“First, I was extremely amazed by the numbers, huge numbers of girls. I can’t remember the exact number, maybe close to 25? It was a fairly small room, but we had two or three mats and it was packed,” Fulp-Allen said.
“It was really cool to put that whole thing on and to be part of that whole New York wrestling scene, especially because I am with the New York Athletic Club. I’ve never gotten to spend extra time there or spend time with New York female wrestlers. Of course, the girl who is the coach there, Jacque Davis, she is one of my best friends from college. We wrestled in college, so it was really special for us to reunite and do that together,” Fulp-Allen said.
Fulp-Allen’s successes in 2012 and 2013 came as she wrestled at 55kg. She is deciding how the new weight classes for female wrestlers will affect her going forward.
“In college I was 51kg. When I moved out here in 2010 I was about two years out from London (the 2012 Olympics), and it was decision-making time. I can never go down to 48 kilos, height-wise, so I had to make the decision to go up to 55. It was kind of perfect timing. I had had surgery right before so I spent the time getting up to 55. But even though 55 was a bigger weight class for me it was a successful year. Taking third at the Olympic Trials showed the great work I had put in. Obviously disappointing, but I knew that, hopefully, the new weights would be a better weight for me. 53 is perfect: all that weight I put on at 55 can stay and I can compete at a weight that is a little better for me,” Fulp-Allen said.
Going forward at the new weight of 53 kg, Fulp-Allen has key areas that she is focusing on in her training.
“I really like simple moves such as a high single, but my favorite move would be doing an inside arm drag to a high shot. For me it’s stance and positioning. Positioning is really important to me, especially because of my length. I’m going to be tall for my weight class no matter what. So I definitely want to improve my stance, movement and positioning,” Fulp-Allen said.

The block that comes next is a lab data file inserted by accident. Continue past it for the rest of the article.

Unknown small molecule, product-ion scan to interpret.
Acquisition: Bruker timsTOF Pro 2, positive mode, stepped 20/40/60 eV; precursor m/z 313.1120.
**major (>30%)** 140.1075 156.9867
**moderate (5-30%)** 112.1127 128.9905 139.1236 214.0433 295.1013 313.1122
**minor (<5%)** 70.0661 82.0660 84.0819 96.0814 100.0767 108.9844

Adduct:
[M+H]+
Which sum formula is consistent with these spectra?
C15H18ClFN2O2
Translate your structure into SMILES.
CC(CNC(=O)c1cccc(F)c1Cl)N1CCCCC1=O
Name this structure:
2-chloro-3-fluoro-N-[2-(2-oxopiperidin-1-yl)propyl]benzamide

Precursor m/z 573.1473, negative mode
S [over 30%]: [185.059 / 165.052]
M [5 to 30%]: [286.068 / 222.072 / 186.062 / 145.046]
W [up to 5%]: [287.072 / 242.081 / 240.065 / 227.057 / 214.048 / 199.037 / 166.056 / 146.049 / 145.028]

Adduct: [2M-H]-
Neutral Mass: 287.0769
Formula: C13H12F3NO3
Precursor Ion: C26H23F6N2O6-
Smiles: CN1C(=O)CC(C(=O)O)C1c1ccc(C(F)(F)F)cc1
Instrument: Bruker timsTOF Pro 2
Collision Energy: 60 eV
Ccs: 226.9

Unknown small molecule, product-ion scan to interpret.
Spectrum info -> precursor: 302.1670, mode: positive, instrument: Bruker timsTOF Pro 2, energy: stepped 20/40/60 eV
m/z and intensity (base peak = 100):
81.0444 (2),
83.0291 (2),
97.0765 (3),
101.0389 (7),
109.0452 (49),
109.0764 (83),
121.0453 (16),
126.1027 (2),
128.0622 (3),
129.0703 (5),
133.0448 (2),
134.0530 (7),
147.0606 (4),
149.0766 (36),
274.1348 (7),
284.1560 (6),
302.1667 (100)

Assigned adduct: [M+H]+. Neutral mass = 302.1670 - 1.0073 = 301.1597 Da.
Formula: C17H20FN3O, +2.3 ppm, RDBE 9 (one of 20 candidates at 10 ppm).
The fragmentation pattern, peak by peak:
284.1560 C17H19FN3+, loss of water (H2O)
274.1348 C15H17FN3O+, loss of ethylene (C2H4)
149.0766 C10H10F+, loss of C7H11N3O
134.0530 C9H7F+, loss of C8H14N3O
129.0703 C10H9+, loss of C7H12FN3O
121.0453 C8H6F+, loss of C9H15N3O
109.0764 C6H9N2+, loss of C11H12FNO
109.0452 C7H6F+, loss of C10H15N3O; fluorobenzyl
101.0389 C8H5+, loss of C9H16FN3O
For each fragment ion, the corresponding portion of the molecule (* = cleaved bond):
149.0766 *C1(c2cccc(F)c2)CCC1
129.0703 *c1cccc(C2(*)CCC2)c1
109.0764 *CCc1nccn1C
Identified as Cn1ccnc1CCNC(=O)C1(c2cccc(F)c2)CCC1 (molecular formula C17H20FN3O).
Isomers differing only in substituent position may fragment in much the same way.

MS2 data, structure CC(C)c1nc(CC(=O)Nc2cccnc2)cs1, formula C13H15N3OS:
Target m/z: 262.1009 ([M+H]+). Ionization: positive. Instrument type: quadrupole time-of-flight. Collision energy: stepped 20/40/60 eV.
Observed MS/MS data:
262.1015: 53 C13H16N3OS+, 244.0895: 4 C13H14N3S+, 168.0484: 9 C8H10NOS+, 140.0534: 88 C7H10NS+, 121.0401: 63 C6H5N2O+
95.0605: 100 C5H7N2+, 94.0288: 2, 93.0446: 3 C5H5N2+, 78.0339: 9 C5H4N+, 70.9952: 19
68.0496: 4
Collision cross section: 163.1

When Fulp-Allen isn’t sweating it out on the wrestling mat or competing, she takes advantage of the beautiful Colorado Springs area, often with a good friend.
“Being in Colorado I love to go hiking, taking my dog out and just playing with her. These are the low key things, I wish I could say skiing or snowboarding but I only did that once when I was little. Maybe I will eventually one day, but for now I enjoy the low-key things like hiking and my dog. My dog is pointer mix that weighs 45 pounds and is really spunky and hyper—kind of like me,” Fulp-Allen said.
Where does Fulp-Allen see herself post-Olympics and post-competition? Somewhere far, then somewhere near.
“My ideal place to live would either be Colorado or California. These have been home, but for sure at some point I would like to live in a different country for a little while. I’m really open to wherever things go, but for now it will probably be Colorado because I’m pretty settled here,” Fulp-Allen said.
Fulp-Allen returns to family when remembering her favorite place that she has wrestled.
“I think my favorite place I wrestled would have to be Greece. It helps that it was University Worlds and it helped that I won! I spent extra time with my family: my mom, my sister, my dad. We all were there and it was a really memorable trip for all of us. That definitely is why—it was just a special experience to have all the family together at University Worlds,” Fulp-Allen said.
The day was extremely special for her family because both Katherine and her older sister Sara medalled at the 2008 University World Championships. Katherine won the gold medal at 51 kg and Sara took the silver at 48kg.
What’s on the agenda going forward in 2014? Fulp-Allen is hoping to secure a spot on the World Cup team at 55 kg and win a gold medal.
“I’m looking forward to, hopefully, going to Tokyo—depending on how things turn out— for the World Cup and World Championships,” Fulp-Allen said.
With the support of her family and the memory of her father, it could be a very good year for Fulp-Allen. As she says, wrestling and family is “all wrapped up together” for her. You could say wrestling is not only in her blood, but in her heart.